Once the decision has been made to have a mastectomy, patients need to decide whether they plan to remove just the affected breast or both breasts. This decision is a very personal one, with many factors to be considered. Your oncologist will review your risk of recurrence related to your specific diagnosis and treatment modalities. They will help guide you in your decision and discuss the probabilities of developing a cancer on the unaffected breast in the future.
Patients also need to consider the emotional factor of removing both breasts. Some women feel that they will worry about developing cancer on the remaining breast if it is not removed, while others want to preserve their appearance. Choosing to have a one-sided or unilateral mastectomy at the time of diagnosis does not prevent you from having the other breast removed at a later date. Again, reconstruction is an elective process, which usually has no firm time frames.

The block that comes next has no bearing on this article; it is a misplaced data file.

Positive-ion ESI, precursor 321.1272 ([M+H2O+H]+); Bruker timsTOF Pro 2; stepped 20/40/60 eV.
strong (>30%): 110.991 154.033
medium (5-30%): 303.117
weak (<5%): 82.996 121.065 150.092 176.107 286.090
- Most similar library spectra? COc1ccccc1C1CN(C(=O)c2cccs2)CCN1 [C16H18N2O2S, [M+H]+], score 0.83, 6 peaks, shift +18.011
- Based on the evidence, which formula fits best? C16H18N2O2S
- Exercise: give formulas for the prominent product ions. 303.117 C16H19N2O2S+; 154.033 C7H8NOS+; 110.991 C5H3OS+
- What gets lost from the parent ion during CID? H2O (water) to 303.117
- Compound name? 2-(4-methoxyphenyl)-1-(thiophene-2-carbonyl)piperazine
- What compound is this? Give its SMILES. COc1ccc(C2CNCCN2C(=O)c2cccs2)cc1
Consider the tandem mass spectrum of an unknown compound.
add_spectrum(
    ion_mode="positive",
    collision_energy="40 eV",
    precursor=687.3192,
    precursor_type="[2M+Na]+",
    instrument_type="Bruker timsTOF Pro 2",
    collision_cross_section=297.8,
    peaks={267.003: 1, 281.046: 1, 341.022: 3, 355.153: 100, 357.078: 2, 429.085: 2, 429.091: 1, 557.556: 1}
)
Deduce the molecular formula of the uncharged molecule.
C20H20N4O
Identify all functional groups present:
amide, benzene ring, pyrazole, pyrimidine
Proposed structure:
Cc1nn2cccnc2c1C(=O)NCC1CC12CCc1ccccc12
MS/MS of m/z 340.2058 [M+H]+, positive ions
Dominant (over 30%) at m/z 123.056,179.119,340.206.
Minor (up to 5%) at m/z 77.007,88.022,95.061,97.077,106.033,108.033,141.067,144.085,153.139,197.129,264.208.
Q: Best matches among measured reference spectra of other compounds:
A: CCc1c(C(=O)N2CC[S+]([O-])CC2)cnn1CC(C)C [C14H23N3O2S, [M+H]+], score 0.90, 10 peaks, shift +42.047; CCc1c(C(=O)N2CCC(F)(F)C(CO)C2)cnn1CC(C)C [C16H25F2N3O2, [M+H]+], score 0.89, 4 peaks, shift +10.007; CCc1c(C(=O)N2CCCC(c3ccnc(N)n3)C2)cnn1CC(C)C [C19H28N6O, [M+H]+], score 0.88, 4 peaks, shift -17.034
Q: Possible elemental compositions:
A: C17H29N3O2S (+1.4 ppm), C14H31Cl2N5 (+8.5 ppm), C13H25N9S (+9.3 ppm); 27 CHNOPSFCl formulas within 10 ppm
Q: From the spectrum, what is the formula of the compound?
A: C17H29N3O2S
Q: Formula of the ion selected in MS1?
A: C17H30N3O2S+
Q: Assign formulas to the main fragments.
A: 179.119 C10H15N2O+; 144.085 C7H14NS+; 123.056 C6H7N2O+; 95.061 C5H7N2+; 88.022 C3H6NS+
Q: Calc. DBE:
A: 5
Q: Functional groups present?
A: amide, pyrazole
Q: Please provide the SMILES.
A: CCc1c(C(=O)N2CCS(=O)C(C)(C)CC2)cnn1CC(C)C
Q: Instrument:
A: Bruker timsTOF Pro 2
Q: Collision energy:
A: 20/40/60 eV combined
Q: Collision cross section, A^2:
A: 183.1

A third factor to consider is the anatomy of the unaffected breast. Your plastic surgeon will address these issues in your consult and guide you toward your reconstructive goals, whether it is unilateral or bilateral mastectomy. For very large breasted women, sometimes a breast reduction to the unaffected breast to match the reconstructed side is a great option. A breast lift or mastopexy, may be required to match a more moderately sized breast. For smaller breasted women, an implant may be used to augment the natural breast and provide symmetry for the reconstructed side.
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